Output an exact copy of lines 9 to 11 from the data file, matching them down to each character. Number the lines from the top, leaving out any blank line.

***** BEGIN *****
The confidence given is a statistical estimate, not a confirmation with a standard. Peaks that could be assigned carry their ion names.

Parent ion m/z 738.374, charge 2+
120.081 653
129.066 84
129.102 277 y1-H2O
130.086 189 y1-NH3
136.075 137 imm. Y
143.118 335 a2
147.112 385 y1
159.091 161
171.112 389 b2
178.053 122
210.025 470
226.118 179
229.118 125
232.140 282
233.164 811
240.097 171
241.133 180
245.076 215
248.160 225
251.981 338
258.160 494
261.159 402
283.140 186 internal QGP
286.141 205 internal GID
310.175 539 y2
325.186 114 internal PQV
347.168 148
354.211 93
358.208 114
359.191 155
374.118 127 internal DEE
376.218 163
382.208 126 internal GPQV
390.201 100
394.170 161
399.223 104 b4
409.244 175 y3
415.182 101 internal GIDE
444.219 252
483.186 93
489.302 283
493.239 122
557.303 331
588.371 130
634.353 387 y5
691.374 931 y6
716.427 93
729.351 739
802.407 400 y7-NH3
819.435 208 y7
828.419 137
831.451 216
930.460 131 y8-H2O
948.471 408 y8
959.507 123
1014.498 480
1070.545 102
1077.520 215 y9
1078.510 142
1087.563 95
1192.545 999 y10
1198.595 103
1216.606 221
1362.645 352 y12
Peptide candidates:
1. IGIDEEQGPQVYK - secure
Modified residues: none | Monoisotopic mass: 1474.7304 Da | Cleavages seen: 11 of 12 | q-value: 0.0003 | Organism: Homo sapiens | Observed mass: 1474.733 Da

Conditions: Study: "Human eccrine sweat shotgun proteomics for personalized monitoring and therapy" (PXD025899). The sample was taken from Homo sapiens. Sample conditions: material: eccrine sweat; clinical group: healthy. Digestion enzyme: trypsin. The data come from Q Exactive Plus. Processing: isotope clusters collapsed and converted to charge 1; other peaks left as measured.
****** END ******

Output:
147.112 385 y1
159.091 161
171.112 389 b2